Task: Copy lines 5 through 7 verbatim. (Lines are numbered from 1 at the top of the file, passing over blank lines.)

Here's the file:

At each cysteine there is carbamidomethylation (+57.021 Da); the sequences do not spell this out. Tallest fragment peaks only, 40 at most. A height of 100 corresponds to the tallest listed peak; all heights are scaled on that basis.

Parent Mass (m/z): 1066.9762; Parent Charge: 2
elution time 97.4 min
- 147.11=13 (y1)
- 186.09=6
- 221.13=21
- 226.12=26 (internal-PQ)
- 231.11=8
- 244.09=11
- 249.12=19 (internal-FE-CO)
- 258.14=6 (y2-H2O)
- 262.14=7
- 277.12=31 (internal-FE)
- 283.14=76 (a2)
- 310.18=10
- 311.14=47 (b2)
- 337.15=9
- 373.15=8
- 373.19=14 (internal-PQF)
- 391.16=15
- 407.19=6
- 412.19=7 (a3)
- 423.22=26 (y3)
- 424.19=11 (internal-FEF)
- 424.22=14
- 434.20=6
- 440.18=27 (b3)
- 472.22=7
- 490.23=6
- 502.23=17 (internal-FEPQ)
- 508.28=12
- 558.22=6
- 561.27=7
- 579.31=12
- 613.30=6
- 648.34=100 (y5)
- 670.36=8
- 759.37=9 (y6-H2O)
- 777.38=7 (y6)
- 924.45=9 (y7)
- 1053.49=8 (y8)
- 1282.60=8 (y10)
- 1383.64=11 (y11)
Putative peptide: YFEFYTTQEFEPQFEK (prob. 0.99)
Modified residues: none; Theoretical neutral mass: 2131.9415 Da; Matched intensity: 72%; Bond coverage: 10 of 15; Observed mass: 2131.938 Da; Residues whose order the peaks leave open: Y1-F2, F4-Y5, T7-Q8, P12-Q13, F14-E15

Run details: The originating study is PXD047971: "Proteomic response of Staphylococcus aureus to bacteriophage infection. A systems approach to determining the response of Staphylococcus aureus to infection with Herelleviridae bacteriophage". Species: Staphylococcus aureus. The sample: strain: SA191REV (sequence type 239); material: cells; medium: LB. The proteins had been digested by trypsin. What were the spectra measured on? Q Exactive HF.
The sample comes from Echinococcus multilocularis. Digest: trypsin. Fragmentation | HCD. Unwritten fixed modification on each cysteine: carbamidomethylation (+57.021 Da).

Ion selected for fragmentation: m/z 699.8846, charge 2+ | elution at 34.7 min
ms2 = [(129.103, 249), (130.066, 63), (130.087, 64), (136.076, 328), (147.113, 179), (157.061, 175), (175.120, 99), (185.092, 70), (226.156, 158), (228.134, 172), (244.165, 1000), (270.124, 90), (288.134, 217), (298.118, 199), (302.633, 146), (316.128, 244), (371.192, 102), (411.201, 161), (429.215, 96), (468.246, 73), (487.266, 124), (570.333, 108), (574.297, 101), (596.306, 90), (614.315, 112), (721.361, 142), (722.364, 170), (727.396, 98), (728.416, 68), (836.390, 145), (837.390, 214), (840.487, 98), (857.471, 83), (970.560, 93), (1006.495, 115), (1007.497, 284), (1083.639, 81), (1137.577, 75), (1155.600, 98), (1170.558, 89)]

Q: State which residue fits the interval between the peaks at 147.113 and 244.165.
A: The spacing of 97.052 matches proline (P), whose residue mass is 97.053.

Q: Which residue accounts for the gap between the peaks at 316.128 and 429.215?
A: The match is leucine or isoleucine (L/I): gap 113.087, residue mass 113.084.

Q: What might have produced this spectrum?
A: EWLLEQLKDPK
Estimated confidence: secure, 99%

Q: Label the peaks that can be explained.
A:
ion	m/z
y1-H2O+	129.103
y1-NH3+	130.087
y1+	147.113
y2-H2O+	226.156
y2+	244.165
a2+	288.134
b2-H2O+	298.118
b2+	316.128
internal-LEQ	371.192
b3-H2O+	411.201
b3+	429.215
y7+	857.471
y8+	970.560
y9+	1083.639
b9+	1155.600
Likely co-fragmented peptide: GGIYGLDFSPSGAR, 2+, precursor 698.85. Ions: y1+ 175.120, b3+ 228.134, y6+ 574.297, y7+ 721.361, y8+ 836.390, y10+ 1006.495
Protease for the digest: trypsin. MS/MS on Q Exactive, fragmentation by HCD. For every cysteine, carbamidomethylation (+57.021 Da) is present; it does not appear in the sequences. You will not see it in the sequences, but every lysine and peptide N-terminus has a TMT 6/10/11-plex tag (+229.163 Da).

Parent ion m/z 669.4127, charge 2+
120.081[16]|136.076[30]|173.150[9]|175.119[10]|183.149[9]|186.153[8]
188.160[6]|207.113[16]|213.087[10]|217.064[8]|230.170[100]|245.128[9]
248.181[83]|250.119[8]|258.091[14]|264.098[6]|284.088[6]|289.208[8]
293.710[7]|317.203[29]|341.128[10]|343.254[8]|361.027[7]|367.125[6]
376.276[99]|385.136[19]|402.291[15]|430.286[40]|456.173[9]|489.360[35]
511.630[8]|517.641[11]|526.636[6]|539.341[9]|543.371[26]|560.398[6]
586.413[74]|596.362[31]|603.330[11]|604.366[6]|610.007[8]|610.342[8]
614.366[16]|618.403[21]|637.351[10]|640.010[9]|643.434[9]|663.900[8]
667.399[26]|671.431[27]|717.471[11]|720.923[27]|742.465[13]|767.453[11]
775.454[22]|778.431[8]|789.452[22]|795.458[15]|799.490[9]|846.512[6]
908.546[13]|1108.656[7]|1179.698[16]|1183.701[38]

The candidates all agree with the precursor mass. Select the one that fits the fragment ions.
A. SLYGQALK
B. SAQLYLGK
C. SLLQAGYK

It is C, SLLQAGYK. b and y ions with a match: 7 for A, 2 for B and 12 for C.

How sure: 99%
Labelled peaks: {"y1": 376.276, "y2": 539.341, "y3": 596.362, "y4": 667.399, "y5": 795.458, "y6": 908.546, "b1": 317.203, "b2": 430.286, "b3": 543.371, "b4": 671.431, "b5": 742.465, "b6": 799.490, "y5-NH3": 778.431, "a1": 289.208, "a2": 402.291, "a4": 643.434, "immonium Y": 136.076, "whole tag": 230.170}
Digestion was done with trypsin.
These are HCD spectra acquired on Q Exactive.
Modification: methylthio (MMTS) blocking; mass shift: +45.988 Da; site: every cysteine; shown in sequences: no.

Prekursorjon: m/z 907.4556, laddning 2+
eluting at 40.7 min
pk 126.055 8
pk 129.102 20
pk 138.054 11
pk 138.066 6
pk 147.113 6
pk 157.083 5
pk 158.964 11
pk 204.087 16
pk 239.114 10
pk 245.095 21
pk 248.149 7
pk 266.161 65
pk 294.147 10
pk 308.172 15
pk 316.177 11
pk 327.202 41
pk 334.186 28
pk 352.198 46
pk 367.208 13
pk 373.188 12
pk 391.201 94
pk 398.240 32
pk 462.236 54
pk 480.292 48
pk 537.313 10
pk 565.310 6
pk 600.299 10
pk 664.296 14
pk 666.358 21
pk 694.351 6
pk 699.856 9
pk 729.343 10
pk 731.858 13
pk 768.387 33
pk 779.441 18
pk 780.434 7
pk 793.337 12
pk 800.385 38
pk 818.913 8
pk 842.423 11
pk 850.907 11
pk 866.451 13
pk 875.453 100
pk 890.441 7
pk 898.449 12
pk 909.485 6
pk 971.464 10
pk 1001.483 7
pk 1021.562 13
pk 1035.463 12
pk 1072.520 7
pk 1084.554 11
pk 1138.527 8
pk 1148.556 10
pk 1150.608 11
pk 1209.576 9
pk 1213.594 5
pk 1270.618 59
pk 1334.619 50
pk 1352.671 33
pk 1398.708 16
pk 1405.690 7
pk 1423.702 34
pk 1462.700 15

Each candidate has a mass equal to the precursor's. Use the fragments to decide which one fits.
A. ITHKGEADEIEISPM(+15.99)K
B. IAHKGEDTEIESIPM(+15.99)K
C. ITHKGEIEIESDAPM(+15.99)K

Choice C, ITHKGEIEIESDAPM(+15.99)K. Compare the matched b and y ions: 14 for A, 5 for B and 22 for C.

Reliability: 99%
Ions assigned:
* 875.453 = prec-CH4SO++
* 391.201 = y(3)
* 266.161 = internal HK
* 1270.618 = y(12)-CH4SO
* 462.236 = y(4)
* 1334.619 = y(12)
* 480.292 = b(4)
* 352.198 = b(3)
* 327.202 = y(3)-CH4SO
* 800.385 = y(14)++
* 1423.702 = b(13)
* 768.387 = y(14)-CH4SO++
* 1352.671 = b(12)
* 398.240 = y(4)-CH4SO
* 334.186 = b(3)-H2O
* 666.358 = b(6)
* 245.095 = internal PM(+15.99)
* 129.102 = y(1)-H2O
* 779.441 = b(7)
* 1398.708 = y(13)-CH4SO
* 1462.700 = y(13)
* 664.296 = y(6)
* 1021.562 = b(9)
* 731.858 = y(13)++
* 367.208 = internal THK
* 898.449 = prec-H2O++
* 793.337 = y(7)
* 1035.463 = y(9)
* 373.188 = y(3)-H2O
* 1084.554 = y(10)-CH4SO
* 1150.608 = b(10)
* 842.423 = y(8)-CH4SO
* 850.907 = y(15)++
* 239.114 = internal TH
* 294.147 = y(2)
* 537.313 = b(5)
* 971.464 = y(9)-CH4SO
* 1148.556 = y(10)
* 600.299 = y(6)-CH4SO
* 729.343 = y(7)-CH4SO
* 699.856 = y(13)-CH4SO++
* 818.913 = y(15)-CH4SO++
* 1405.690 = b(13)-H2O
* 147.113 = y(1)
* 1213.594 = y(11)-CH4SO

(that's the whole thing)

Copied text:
- 186.09=6
- 221.13=21
- 226.12=26 (internal-PQ)